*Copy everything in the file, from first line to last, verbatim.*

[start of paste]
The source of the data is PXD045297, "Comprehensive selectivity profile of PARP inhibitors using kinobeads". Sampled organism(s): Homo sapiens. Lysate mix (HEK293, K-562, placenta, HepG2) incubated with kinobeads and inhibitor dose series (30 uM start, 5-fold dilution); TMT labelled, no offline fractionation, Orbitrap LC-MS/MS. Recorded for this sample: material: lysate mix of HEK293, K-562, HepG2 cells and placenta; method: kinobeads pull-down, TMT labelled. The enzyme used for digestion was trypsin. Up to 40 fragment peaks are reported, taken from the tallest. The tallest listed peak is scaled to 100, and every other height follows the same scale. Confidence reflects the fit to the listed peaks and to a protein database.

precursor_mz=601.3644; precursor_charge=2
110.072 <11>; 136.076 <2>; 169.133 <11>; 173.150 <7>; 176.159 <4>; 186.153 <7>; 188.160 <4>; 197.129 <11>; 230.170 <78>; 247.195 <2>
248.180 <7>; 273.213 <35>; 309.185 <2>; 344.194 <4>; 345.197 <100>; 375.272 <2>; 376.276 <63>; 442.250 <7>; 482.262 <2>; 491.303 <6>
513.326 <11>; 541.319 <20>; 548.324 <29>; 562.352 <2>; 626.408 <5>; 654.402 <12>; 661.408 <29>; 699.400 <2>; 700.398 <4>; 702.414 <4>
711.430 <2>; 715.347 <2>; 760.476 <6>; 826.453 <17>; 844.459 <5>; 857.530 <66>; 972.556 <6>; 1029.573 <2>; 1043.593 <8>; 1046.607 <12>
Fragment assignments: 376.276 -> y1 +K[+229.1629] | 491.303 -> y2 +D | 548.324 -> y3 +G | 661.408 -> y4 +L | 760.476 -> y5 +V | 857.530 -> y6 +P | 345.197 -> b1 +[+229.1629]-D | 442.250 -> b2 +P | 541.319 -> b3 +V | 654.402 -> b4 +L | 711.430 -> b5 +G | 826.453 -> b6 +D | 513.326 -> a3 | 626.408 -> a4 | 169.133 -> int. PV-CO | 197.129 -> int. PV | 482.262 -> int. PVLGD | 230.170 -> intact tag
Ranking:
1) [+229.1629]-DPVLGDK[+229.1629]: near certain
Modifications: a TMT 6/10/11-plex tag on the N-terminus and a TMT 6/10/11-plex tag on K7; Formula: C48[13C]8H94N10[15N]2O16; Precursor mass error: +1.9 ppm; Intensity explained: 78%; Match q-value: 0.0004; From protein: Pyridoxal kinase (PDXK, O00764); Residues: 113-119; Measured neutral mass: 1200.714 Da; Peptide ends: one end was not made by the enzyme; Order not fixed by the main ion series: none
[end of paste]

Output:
The source of the data is PXD045297, "Comprehensive selectivity profile of PARP inhibitors using kinobeads". Sampled organism(s): Homo sapiens. Lysate mix (HEK293, K-562, placenta, HepG2) incubated with kinobeads and inhibitor dose series (30 uM start, 5-fold dilution); TMT labelled, no offline fractionation, Orbitrap LC-MS/MS. Recorded for this sample: material: lysate mix of HEK293, K-562, HepG2 cells and placenta; method: kinobeads pull-down, TMT labelled. The enzyme used for digestion was trypsin. Up to 40 fragment peaks are reported, taken from the tallest. The tallest listed peak is scaled to 100, and every other height follows the same scale. Confidence reflects the fit to the listed peaks and to a protein database.

precursor_mz=601.3644; precursor_charge=2
110.072 <11>; 136.076 <2>; 169.133 <11>; 173.150 <7>; 176.159 <4>; 186.153 <7>; 188.160 <4>; 197.129 <11>; 230.170 <78>; 247.195 <2>
248.180 <7>; 273.213 <35>; 309.185 <2>; 344.194 <4>; 345.197 <100>; 375.272 <2>; 376.276 <63>; 442.250 <7>; 482.262 <2>; 491.303 <6>
513.326 <11>; 541.319 <20>; 548.324 <29>; 562.352 <2>; 626.408 <5>; 654.402 <12>; 661.408 <29>; 699.400 <2>; 700.398 <4>; 702.414 <4>
711.430 <2>; 715.347 <2>; 760.476 <6>; 826.453 <17>; 844.459 <5>; 857.530 <66>; 972.556 <6>; 1029.573 <2>; 1043.593 <8>; 1046.607 <12>
Fragment assignments: 376.276 -> y1 +K[+229.1629] | 491.303 -> y2 +D | 548.324 -> y3 +G | 661.408 -> y4 +L | 760.476 -> y5 +V | 857.530 -> y6 +P | 345.197 -> b1 +[+229.1629]-D | 442.250 -> b2 +P | 541.319 -> b3 +V | 654.402 -> b4 +L | 711.430 -> b5 +G | 826.453 -> b6 +D | 513.326 -> a3 | 626.408 -> a4 | 169.133 -> int. PV-CO | 197.129 -> int. PV | 482.262 -> int. PVLGD | 230.170 -> intact tag
Ranking:
1) [+229.1629]-DPVLGDK[+229.1629]: near certain
Modifications: a TMT 6/10/11-plex tag on the N-terminus and a TMT 6/10/11-plex tag on K7; Formula: C48[13C]8H94N10[15N]2O16; Precursor mass error: +1.9 ppm; Intensity explained: 78%; Match q-value: 0.0004; From protein: Pyridoxal kinase (PDXK, O00764); Residues: 113-119; Measured neutral mass: 1200.714 Da; Peptide ends: one end was not made by the enzyme; Order not fixed by the main ion series: none